I think I've had enough. Am I alone?

Tuesday, February 27, 2007

Is this how super-skinny models make women feel?

We always hear about how the TV and magazine industries make women and girls feel inadequately beautiful… Or then there’s all those times women are objectified by men.

I ask because I got a pretty serious haircut. It had been six months since the last time the clippers had touched it. That, my mom says, is the longest I’ve ever gone without one since I was a baby. So I guess I look a little different. My hair had gotten pretty curly, and it’s looking a bit straighter today.

Some of the commentary I received:
  • “You look like such a school boy.”
  • “So you got your ears raised?” (typical)
  • “Flabbergasted stare followed by immense laughter (Ashley)
  • “You just look so different.”
  • “Who is that?”
  • “I almost didn’t recognize you.”

    The comments didn’t make me feel victimized. It more or less got me to thinking about what other people were thinking. I guess I just wasn’t expecting that many people to pay that much attention. And I didn’t pore over GQ trying to find the right hair cut. I don’t think I’m that complicated.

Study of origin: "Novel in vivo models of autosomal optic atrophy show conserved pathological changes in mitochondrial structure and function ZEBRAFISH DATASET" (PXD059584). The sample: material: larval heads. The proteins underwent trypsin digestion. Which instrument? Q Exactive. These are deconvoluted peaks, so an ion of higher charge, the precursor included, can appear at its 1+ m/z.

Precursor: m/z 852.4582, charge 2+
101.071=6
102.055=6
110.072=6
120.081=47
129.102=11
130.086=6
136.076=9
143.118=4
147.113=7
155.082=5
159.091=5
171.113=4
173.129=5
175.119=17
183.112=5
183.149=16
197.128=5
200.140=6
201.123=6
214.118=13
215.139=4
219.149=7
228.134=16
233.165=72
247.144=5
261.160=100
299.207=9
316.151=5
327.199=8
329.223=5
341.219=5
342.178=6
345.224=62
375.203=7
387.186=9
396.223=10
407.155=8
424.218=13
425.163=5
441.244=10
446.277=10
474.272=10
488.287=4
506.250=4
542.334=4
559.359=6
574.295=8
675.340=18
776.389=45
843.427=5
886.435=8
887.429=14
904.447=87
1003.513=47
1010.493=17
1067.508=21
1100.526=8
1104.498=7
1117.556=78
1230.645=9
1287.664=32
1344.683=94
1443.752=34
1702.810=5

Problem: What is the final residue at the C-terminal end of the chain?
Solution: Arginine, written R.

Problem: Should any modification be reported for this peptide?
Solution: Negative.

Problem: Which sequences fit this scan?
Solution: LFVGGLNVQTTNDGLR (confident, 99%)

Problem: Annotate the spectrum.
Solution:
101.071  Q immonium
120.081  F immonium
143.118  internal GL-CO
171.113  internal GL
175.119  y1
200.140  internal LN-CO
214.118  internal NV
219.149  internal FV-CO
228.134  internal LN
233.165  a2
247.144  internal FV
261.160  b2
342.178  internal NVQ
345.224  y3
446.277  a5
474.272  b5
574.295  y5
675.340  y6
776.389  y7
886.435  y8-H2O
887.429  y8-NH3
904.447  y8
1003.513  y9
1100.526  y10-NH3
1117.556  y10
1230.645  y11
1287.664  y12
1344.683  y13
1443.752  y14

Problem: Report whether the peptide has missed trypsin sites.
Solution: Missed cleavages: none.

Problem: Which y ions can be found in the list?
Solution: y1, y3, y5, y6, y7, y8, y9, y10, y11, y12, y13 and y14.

Well, I hope my youthful cut didn’t ruin anyone’s day. At least this is a newsroom, so something else will surely come along to distract anyone who is disturbed. Or laughing.

    My 90-year-old grandmother—who had been pretty adamantly against my “long” hair—is, of course, never satisfied. She had just told me two weeks ago that she wouldn’t allow any men “with ponytails” in her house. (It was definitely not long enough for a ponytail.)

    Her reaction: Well, you didn’t have to cut it all off. Thanks, Granny.

    Before the cut. That's my little cousin who apparently did not want to take a picture.

    And after. Today in the newsroom. With an American flag growing out of my head.
  • One day left...

    Well, folks...Black History Month is almost at its end.

    For some people that's like music to their ears. And for others, ending the month dedicated to all things for blacks is sad.

    For me, it's bitter sweet.

    But just when I thought I couldn't get another email from a reader either condemning or praising The Times' coverage of the month and its activities I got a special treat. David Cole emailed me to say he enjoyed reading an article I wrote about school integration and he sent me a poem he wrote last February.